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How do you explain 13 runs after 3 shutouts?

You can't . . . it's baseball
April 9, 2016

Bill Center, longtime sportswriter for U-T San Diego, is an employee of the Padres.I was reminded Friday afternoon of a doubleheader Grossmont College played at Chaffey College in 1964.The Griffins won the first game 25-3. Lost the second 1-0.It happens. It is baseball.Can you always explain it? No. That's why

Bill Center, longtime sportswriter for U-T San Diego, is an employee of the Padres.
I was reminded Friday afternoon of a doubleheader Grossmont College played at Chaffey College in 1964.
The Griffins won the first game 25-3. Lost the second 1-0.
It happens. It is baseball.
Can you always explain it? No. That's why they play the games. Over the long run of a 162-game Major League season, things average out. That's why baseball has batting averages, slugging percentages and earned run averages.
But on any given day anything can happen … and usually does.
The Padres tied a Major League record Friday for runs scored by a team that had been shutout in its previous three games.
So that would be a Major League record at the start of a season since no team before these Padres have ever been shutout in three straight games to start a season.
After getting only 11 hits in their first 92 at-bats, the Padres got 18 hits, including two home runs, in 44 at-bats Friday. They went from no runs in 30 innings to 13 in six innings.
In one game, the Padres team batting average jumped from .120 to .213 and the slugging percentage went from .141 to .309.
How do you explain that? Well, Coors Field in Denver likely was a factor in the total numbers. But that isn't the total explanation.
Honestly, you can't explain it. That's the beauty of the game. Oh, some people think they can explain everything about baseball. But they can't. And the closer they think they get, the more fun it is to experience the game and its twists.
After giving the Padres Thursday off, manager Andy Green discussed the team's hitting slump with his players before Friday afternoon's road opener at Colorado.
As Green said, the message "wasn't anything crazy."
"When things go bad, don't try to fix everything in one at-bat," Green said of his message to players. "Focus on the process rather than the big picture. Win every pitch, every at-bat."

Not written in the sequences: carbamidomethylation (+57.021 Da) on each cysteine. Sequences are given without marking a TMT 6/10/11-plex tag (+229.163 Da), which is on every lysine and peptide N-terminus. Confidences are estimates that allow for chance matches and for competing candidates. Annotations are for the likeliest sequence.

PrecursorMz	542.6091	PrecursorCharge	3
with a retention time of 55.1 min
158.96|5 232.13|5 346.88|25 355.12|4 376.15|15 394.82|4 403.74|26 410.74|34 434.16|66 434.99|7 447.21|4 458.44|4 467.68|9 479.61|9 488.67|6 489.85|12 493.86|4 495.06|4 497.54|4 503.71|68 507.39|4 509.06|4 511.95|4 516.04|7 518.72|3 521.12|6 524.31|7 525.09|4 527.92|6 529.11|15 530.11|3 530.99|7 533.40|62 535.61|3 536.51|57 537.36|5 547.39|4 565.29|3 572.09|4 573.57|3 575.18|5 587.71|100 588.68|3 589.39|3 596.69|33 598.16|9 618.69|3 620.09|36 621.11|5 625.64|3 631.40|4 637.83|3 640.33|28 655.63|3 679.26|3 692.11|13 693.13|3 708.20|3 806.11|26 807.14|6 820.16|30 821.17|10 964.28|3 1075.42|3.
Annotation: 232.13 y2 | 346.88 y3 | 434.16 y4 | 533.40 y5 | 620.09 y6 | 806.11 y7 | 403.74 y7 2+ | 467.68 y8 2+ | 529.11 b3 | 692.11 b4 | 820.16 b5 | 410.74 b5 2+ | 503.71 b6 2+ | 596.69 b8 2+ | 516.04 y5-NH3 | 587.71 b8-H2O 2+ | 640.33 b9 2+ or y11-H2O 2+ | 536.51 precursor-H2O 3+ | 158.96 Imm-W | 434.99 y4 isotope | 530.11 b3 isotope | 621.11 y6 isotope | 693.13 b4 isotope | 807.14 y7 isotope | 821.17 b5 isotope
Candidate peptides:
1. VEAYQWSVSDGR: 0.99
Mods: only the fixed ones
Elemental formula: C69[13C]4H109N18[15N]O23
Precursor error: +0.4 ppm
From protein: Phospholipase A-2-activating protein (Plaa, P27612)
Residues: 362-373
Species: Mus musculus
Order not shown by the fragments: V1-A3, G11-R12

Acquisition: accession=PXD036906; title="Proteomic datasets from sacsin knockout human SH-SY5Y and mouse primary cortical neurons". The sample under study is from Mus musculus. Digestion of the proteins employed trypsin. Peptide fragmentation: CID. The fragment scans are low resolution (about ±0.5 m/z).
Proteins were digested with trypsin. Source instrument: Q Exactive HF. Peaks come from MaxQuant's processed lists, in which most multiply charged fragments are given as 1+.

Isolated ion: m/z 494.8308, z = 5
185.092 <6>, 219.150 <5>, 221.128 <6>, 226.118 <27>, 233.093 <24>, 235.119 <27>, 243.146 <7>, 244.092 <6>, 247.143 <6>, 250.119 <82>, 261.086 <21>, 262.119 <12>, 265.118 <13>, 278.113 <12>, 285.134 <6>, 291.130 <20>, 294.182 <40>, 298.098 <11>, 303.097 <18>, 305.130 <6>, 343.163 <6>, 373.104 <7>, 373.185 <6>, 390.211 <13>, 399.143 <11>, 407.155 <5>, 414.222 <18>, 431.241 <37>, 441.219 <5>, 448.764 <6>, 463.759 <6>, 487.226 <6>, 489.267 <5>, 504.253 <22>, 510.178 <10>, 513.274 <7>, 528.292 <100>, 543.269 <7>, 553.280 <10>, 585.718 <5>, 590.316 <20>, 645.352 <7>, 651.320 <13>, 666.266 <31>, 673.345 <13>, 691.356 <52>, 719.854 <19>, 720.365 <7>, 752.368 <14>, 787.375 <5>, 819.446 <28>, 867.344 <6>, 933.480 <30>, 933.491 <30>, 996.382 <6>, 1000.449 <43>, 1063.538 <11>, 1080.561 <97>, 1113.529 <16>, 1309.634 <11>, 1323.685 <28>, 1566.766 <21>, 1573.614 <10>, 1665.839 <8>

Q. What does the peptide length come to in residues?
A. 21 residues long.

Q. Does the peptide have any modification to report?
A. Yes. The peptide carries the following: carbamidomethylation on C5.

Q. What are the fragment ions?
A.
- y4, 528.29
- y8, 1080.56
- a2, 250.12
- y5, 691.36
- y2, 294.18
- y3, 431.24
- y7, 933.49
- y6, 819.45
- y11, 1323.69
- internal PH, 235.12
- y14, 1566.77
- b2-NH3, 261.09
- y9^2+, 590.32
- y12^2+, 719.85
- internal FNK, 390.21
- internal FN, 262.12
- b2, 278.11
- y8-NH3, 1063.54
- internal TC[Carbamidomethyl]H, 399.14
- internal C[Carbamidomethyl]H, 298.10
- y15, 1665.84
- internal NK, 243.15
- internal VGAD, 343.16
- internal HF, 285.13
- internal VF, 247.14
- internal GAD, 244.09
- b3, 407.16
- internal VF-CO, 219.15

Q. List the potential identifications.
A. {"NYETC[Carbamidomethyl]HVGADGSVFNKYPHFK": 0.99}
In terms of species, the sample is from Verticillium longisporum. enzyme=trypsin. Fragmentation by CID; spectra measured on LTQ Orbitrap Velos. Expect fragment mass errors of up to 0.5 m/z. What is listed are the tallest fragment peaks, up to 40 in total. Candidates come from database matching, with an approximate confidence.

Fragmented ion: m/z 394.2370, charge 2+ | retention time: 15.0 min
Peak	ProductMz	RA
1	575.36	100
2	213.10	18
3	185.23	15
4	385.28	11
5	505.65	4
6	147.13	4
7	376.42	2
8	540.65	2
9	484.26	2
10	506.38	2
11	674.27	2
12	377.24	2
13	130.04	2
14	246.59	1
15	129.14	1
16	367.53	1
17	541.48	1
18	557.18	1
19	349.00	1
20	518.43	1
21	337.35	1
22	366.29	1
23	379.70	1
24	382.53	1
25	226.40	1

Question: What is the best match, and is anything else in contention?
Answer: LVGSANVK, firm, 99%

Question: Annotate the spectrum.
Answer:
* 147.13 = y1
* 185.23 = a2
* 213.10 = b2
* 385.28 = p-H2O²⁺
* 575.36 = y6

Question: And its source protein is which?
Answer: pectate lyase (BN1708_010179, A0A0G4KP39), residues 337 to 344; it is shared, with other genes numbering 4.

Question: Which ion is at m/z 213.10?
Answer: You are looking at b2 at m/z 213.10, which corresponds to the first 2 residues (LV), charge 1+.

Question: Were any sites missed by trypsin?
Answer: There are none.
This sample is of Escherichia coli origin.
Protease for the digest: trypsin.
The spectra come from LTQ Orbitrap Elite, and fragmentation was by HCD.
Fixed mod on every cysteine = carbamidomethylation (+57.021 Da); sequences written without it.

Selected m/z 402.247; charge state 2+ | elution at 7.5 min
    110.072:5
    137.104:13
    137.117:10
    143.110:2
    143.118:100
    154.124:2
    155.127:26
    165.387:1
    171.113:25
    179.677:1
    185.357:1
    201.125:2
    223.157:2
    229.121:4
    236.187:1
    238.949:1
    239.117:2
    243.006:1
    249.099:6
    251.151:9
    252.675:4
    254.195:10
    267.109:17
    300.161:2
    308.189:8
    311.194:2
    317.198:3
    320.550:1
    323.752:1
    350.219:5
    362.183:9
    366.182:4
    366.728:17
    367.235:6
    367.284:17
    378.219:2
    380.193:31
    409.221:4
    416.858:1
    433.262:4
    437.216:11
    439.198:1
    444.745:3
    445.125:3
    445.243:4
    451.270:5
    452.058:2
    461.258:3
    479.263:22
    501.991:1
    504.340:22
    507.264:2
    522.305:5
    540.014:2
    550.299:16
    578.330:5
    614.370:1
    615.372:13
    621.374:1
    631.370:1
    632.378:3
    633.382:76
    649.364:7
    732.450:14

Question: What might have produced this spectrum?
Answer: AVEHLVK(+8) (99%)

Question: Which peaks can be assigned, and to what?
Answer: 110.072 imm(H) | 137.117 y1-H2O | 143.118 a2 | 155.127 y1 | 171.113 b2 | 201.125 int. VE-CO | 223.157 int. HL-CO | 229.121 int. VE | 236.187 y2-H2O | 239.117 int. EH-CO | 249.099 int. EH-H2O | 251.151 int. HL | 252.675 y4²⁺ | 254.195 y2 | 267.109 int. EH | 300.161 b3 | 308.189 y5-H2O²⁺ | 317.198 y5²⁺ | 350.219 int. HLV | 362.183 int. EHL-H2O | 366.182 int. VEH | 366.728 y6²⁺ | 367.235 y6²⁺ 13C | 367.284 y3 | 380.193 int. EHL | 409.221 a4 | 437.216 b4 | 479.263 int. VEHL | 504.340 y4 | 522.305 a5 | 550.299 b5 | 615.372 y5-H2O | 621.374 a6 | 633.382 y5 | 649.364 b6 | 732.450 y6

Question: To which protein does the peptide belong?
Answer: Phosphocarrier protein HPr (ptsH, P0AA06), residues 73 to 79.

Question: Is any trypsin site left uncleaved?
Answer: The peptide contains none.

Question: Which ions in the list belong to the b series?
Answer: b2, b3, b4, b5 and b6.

Asked about bringing the Padres' three shutout streak to Coors Field, Green said: "Everybody loves to hit here. But we're going to have to earn it. The Rockies pitchers won't be giving it to us."
• As Green predicted before Friday's road opener, the Padres wasted no time getting left-handed pitcher Robbie Erlin into a game. When starter Colin Rea struggled, Erlin entered the game in the fourth inning at Coors Field and allowed one hit with two strikeouts over 3 2/3 scoreless innings to get credit for the win. With Tyson Ross on the disabled list, Erlin slides into the rotation.
• Erlin was recalled from El Paso when left-handed reliever Matt Thornton was placed on the 15-day disabled list with a strained left Achilles tendon. But Thornton could be on the disabled list well beyond the minimum 15 days. "Thornton will be in a boot for two weeks and then start the rehab process after that," said Green. Thornton suffered the injury while running before Monday's season opener against the Dodgers. "It started to bother him a bit," said Green.
• Taking Erlin's place on the El Paso roster was first baseman James Loney, who the Padres signed as a minor league free agent Thursday. Loney, too, wasted no time making a favorable impression, going 2-for-5 with a RBI and a run scored Friday night in his debut with the Chihuahuas. Meanwhile, Green said there was no connection between the Padres signing Loney and the decision made Thursday to start having Wil Myers take fly balls in left starting Saturday. "Wil taking flies in left had been discussed for several weeks," said Green. "Brett Wallace is going to be getting some starts at first and when he does we want to keep Wil's bat in the lineup in left. It had nothing to do with the signing of Loney."